Table 6.3. AMQ JavaScript and other AMQ client types (1 of 2)

AMQ JavaScript type before encodingAMQ C++ typeAMQ .NET type

null

nullptr

null

boolean

bool

System.Boolean

wrap_char(number)

wchar_t

System.Char

string

std::string

System.String

wrap_binary(string)

proton::binary

System.Byte[]

wrap_byte(number)

int8_t

System.SByte

wrap_short(number)

int16_t

System.Int16

wrap_int(number)

int32_t

System.Int32

wrap_long(number)

int64_t

System.Int64

wrap_ubyte(number)

uint8_t

System.Byte

wrap_ushort(number)

uint16_t

System.UInt16

wrap_uint(number)

uint32_t

System.UInt32

wrap_ulong(number)

uint64_t

System.UInt64

wrap_float(number)

float

System.Single

wrap_double(number)

double

System.Double

wrap_array(Array, code)

-

-

wrap_list(Array)

std::vector

Amqp.List

wrap_map(object)

std::map

Amqp.Map

wrap_uuid(number)

proton::uuid

System.Guid

wrap_symbol(string)

proton::symbol

Amqp.Symbol

wrap_timestamp(number)

proton::timestamp

System.DateTime

Table 6.4. AMQ JavaScript and other AMQ client types (2 of 2)

AMQ JavaScript type before encodingAMQ Python typeAMQ Ruby type

null

None

nil

boolean

bool

true, false

wrap_char(number)

unicode

String

string

unicode

String

wrap_binary(string)

bytes

String

wrap_byte(number)

int

Integer

wrap_short(number)

int

Integer

wrap_int(number)

long

Integer

wrap_long(number)

long

Integer

wrap_ubyte(number)

long

Integer

wrap_ushort(number)

long

Integer

wrap_uint(number)

long

Integer

wrap_ulong(number)

long

Integer

wrap_float(number)

float

Float

wrap_double(number)

float

Float

wrap_array(Array, code)

proton.Array

Array

wrap_list(Array)

list

Array

wrap_map(object)

dict

Hash

wrap_uuid(number)

-

-

wrap_symbol(string)

str

Symbol

wrap_timestamp(number)

long

Time

6.2. Interoperating with AMQ JMS

AMQP defines a standard mapping to the JMS messaging model. This section discusses the various aspects of that mapping. For more information, see the AMQ JMS Interoperability chapter.

JMS message types

AMQ JavaScript provides a single message type whose body type can vary. By contrast, the JMS API uses different message types to represent different kinds of data. The table below indicates how particular body types map to JMS message types.

For more explicit control of the resulting JMS message type, you can set the x-opt-jms-msg-type message annotation. See the AMQ JMS Interoperability chapter for more information.

Table 6.5. AMQ JavaScript and JMS message types

AMQ JavaScript body typeJMS message type

string

TextMessage

null

TextMessage

wrap_binary(string)

BytesMessage

Any other type

ObjectMessage

6.3. Connecting to AMQ Broker

AMQ Broker is designed to interoperate with AMQP 1.0 clients. Check the following to ensure the broker is configured for AMQP messaging.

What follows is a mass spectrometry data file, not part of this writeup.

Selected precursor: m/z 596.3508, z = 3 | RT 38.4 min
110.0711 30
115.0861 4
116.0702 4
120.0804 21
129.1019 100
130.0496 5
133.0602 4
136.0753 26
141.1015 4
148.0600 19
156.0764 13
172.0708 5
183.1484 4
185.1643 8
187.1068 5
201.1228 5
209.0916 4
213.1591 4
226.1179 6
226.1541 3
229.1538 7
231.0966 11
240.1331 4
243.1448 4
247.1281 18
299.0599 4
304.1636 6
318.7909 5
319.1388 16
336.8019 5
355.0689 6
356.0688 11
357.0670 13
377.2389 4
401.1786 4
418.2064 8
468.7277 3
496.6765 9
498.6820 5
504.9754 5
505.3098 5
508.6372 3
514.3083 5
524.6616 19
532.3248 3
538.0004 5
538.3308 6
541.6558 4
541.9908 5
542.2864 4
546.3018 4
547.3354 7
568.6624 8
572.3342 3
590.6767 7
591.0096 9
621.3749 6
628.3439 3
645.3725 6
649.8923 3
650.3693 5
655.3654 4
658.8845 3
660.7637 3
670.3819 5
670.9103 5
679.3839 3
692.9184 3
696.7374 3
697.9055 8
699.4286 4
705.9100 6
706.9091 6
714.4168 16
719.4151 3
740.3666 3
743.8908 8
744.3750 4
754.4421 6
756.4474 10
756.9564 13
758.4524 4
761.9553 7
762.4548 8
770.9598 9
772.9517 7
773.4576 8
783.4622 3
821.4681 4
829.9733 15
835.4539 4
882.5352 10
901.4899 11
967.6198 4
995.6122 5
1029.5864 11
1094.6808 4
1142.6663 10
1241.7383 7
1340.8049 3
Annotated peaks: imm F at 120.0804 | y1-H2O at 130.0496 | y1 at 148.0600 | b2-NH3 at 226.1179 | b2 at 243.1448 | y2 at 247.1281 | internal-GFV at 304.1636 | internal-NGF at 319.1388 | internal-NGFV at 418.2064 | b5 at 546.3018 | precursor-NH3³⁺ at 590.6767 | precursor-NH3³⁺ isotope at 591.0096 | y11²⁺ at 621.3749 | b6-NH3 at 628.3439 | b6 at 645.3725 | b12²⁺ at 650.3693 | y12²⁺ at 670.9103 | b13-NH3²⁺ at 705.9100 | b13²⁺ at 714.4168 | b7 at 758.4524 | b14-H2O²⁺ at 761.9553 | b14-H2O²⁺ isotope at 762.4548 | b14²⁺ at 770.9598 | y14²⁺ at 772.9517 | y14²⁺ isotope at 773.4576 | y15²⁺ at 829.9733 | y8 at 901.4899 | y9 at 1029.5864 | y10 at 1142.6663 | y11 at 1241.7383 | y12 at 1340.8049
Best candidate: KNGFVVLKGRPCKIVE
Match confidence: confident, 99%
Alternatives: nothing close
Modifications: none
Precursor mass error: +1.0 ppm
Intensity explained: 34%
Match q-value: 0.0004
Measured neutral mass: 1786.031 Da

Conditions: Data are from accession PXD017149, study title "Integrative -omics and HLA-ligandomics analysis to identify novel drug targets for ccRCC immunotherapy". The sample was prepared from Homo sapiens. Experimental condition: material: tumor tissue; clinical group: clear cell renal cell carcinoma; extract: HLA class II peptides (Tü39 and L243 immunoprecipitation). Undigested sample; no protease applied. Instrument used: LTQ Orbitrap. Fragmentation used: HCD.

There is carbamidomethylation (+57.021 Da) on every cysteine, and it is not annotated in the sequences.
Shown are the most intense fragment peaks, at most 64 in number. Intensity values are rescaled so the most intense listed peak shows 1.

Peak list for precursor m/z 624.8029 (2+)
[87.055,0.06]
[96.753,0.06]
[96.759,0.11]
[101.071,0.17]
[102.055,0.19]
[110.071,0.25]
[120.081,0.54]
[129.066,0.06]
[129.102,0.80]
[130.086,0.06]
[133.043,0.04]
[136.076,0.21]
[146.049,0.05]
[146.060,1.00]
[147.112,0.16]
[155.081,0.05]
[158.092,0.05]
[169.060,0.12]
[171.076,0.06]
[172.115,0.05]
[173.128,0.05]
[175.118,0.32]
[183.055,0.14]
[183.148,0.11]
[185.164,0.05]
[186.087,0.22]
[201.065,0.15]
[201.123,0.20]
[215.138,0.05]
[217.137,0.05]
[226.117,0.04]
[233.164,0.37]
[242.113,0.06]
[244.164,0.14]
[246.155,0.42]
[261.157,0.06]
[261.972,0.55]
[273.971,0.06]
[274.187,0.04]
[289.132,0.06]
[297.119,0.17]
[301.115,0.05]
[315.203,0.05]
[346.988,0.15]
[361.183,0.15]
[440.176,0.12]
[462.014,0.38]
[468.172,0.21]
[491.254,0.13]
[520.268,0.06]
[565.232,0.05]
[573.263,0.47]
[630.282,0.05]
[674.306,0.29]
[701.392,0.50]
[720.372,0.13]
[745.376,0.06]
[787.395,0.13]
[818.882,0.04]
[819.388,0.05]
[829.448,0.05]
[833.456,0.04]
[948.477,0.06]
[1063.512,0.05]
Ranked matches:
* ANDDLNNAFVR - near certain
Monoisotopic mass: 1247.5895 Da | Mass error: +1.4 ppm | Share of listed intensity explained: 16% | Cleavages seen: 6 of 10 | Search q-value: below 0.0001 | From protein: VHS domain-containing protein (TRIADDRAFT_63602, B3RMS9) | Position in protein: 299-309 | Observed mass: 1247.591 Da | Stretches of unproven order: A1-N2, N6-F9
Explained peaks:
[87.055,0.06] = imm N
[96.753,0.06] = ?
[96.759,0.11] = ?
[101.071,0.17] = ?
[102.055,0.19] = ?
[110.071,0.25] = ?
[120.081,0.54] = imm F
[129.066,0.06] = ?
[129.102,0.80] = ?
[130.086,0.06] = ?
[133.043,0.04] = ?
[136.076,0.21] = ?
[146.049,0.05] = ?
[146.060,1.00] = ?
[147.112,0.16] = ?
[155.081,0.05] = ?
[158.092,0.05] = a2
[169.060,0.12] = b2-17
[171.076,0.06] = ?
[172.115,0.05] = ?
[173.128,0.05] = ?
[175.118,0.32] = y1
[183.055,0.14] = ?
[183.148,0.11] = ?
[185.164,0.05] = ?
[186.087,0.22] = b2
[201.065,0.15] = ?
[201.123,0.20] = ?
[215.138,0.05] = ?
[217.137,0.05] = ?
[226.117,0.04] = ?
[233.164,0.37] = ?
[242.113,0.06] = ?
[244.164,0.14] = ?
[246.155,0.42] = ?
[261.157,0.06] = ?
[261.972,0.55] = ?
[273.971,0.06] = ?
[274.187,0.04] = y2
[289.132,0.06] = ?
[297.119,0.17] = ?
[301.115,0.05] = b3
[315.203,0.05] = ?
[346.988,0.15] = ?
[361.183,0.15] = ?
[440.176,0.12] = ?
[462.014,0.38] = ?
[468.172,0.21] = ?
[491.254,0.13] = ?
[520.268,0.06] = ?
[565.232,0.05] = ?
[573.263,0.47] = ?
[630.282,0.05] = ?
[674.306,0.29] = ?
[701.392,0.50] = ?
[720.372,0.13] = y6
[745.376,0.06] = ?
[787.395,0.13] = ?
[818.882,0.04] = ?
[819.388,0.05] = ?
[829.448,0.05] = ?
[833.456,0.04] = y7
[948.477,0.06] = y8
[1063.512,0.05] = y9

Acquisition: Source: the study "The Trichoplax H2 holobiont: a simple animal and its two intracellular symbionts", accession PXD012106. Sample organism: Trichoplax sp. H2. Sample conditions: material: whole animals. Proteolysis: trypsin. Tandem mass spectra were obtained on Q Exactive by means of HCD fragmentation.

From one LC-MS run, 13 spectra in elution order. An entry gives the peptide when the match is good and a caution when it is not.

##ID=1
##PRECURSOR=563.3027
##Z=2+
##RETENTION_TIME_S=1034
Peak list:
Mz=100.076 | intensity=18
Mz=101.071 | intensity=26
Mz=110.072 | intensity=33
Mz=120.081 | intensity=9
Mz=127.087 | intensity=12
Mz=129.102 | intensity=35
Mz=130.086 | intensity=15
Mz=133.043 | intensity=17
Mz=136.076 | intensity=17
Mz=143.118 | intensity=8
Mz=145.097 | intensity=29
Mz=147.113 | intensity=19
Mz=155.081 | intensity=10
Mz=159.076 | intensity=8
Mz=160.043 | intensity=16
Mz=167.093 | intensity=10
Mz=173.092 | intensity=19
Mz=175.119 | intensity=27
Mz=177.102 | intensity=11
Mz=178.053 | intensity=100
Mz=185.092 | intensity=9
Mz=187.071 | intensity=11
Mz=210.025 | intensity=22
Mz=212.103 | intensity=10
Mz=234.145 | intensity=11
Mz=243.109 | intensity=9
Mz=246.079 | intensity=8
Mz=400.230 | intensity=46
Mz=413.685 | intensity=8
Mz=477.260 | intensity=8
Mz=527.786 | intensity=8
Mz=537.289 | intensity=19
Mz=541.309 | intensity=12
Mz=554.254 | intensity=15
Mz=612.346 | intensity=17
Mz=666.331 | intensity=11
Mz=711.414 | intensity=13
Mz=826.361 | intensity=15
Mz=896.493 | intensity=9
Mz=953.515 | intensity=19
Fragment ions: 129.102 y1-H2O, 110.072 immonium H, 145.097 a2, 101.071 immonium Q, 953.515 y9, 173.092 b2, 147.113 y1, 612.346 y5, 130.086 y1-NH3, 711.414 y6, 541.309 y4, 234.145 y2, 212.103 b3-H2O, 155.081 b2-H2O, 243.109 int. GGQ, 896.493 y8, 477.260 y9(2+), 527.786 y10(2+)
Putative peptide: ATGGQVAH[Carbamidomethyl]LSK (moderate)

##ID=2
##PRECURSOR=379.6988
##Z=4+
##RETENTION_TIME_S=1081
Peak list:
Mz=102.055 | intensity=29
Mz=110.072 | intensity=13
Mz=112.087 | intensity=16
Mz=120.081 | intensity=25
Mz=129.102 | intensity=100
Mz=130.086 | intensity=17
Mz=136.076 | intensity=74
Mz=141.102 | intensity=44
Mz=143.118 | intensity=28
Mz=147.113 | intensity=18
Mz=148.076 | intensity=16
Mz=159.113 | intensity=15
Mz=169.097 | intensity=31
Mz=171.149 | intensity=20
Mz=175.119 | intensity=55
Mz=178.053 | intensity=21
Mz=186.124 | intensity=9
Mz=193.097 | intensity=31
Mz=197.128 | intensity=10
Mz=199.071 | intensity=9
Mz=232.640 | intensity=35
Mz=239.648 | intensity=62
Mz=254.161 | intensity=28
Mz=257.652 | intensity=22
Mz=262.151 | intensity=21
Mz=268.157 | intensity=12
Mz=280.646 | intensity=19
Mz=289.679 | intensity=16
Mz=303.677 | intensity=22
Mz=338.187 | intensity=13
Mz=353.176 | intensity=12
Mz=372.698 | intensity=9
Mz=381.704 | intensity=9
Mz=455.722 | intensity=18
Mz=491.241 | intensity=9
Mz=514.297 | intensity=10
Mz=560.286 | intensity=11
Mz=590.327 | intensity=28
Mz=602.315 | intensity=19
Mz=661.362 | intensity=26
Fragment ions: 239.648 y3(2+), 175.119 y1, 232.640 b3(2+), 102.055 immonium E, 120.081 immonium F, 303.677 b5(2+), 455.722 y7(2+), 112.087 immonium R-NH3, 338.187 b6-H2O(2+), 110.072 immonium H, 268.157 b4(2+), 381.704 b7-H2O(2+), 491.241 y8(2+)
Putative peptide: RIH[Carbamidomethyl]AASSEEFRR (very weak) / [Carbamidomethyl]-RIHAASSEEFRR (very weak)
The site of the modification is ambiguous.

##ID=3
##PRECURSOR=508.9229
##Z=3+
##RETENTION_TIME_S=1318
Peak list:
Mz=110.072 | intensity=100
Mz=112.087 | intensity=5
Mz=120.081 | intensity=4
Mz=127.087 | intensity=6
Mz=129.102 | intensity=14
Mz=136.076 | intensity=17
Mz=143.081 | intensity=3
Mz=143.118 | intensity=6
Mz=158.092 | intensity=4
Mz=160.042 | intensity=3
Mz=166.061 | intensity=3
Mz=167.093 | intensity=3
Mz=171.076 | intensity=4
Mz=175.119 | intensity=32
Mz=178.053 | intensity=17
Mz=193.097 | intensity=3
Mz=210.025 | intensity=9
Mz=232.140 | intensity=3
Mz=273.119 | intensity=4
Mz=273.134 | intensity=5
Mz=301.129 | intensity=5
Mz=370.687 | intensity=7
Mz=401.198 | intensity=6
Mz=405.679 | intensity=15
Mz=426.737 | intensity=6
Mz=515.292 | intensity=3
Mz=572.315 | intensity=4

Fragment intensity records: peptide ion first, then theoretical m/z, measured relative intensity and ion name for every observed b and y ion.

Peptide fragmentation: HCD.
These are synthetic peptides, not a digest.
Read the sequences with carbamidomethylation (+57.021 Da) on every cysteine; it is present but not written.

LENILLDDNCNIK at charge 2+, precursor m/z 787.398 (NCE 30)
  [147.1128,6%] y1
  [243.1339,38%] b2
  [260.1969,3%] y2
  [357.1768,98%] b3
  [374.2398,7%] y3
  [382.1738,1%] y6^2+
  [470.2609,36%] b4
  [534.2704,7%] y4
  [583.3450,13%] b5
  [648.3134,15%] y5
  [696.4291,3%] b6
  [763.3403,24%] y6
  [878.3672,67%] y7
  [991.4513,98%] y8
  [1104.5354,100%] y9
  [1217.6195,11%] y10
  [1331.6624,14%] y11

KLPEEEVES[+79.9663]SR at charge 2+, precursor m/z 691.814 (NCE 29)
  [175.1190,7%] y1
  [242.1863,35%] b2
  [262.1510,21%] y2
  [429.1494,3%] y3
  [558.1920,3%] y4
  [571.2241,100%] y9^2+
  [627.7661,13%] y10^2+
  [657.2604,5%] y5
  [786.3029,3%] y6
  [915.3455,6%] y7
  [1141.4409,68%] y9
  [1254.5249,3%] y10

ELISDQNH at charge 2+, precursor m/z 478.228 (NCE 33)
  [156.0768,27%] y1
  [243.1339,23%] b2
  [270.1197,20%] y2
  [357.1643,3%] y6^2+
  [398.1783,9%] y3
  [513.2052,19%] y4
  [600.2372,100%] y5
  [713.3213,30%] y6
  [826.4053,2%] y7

• Port 5672 in the network firewall is open.
  • The AMQ Broker AMQP acceptor is enabled. See Configuring Network Access.
  • The necessary addresses are configured on the broker. See Addresses, Queues, and Topics.
  • The broker is configured to permit access from your client, and the client is configured to send the required credentials. See Broker Security.

6.4. Connecting to AMQ Interconnect

AMQ Interconnect works with any AMQP 1.0 client. Check the following to ensure the components are configured correctly.

  • Port 5672 in the network firewall is open.
  • The router is configured to permit access from your client, and the client is configured to send the required credentials. See Interconnect Security.

Appendix A. Using your subscription

AMQ is provided through a software subscription. To manage your subscriptions, access your account at the Red Hat Customer Portal.

Accessing your account

  1. Go to access.redhat.com.
  2. If you do not already have an account, create one.
  3. Log in to your account.

Activating a subscription

  1. Go to access.redhat.com.
  2. Navigate to My Subscriptions.
  3. Navigate to Activate a subscription and enter your 16-digit activation number.

Downloading zip and tar files

To access zip or tar files, use the customer portal to find the relevant files for download. If you are using RPM packages, this step is not required.

  1. Open a browser and log in to the Red Hat Customer Portal Product Downloads page at access.redhat.com/downloads.
  2. Locate the Red Hat AMQ entries in the JBOSS INTEGRATION AND AUTOMATION category.
  3. Select the desired AMQ product. The Software Downloads page opens.
  4. Click the Download link for your component.

Registering your system for packages

To install RPM packages on Red Hat Enterprise Linux, your system must be registered. If you are using zip or tar files, this step is not required.

  1. Go to access.redhat.com.
  2. Navigate to Registration Assistant.
  3. Select your OS version and continue to the next page.
  4. Use the listed command in your system terminal to complete the registration.

To learn more see How to Register and Subscribe a System to the Red Hat Customer Portal.

Revised on 2018-11-15 13:02:05 UTC